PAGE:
A 34 percent full Lopez Lake was the backdrop of Governor Gavin Newsom and Natural Resources Secretary Wade Crowfoot's press conference Thursday to issue two drought-related declarations.

Worsening drought conditions led the Governor to designate nine additional counties, including San Luis Obispo, as being in states of emergency. After Thursday's action, 50 of California's 58 counties are under a state of emergency declaration for drought. Newsom also issued a declaration calling for voluntary conservation measures to reduce water use by 15 percent across the state.

Of particular interest to the agriculture community, Newsom hinted that the state wants to expand well monitoring and data collection from farmers. An unidentified reporter at Thursday's press conference asked:

“So you are asking for voluntary reductions of about 15 percent, so how do you expect to measure that in terms of agricultural use when most of the agricultural wells don’t have meters on them?” 
Newsom: “It’s a challenge. We have we have a system that hasn't been modernized. We're gonna have investments that are unprecedented, as I noted, including that $5.1 billion that cuts across the spectrum. Big part of that will be around data… I can't tell you how many conversations we've had in the last six months specifically to your question. What this state simply does not know is jaw dropping as it relates to that question, and the fact that over decades we haven't sought to get those answers is curious and questionable. Self-evidently, it has to be addressed. We are beginning the process of more comprehensively addressing it, putting resources into that space, but we do have a requirement pursuant to the executive order that I just signed that has a monthly data report that must come out from the State Water Board. That data will include industrial, residential, and to the extent we can't quantify with available resources, the agriculture use, that will also be included in those monthly reports.”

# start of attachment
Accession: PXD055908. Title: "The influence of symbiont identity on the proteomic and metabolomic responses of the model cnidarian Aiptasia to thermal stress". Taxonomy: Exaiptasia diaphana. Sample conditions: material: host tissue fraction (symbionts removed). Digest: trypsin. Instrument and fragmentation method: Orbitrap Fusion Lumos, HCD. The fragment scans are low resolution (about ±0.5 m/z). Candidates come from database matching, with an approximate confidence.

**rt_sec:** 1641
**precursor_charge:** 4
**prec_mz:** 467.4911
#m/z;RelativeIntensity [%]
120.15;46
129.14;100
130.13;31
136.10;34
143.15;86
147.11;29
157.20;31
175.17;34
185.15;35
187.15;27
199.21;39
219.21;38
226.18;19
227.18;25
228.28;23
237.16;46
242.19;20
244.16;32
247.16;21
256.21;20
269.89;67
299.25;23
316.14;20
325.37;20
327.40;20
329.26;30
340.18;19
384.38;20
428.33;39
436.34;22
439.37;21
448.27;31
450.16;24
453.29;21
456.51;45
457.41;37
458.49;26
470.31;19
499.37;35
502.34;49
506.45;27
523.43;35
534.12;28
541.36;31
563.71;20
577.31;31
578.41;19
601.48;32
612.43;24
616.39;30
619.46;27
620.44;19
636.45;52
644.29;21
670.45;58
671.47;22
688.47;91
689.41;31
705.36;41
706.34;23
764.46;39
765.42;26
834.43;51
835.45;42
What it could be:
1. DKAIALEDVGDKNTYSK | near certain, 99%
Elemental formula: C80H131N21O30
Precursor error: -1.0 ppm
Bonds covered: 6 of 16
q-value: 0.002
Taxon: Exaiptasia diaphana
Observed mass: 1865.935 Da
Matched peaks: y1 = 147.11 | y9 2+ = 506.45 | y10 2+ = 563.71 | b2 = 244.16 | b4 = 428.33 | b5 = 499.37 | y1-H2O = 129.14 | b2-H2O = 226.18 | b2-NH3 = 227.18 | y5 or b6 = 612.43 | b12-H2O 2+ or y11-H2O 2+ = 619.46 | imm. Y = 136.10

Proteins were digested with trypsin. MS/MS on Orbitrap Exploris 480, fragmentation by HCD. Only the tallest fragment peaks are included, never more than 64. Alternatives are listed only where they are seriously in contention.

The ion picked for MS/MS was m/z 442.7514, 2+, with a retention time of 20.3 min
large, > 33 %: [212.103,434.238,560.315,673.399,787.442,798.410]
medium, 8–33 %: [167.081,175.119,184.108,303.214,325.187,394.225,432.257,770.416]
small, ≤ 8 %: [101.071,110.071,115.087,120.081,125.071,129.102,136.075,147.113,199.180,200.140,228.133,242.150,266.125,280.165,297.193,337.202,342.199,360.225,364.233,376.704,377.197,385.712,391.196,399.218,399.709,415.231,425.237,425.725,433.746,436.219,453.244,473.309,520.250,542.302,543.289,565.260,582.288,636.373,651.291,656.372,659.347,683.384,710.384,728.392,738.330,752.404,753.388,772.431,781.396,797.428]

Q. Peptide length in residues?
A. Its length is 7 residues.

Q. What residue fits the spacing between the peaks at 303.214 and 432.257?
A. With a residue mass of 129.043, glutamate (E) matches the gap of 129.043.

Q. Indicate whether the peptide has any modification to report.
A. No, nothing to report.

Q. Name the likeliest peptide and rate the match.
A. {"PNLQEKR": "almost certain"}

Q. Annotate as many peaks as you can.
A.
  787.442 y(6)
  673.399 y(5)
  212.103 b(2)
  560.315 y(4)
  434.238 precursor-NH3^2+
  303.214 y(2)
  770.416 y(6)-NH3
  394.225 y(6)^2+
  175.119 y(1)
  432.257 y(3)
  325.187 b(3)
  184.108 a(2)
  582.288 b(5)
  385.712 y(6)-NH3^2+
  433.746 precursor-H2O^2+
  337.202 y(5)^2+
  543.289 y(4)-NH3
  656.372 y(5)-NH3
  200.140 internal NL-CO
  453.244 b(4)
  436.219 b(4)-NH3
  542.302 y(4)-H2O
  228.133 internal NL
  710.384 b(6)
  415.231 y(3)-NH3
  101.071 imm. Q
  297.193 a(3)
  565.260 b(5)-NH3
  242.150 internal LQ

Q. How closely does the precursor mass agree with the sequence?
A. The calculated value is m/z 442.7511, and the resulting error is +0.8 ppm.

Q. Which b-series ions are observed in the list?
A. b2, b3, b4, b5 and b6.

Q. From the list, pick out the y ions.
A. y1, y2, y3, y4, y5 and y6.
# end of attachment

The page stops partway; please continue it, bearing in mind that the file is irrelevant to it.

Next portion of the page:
Meanwhile, California farmers and ranchers point to a failure of state leaders in recent decades to invest in water storage and infrastructure projects. Earlier this year when Newsom declared drought emergencies across much of the state, California Farm Bureau President Jamie Johansson commented, “By widening the drought emergency, the governor has recognized the reality facing much of rural California: Our future is not guaranteed,” Johansson said. “By proposing to invest in canal repairs and other projects, he has shown a willingness to address part of that longer-term problem, but where are the projects the voters invested in when they approved a water bond seven years ago?"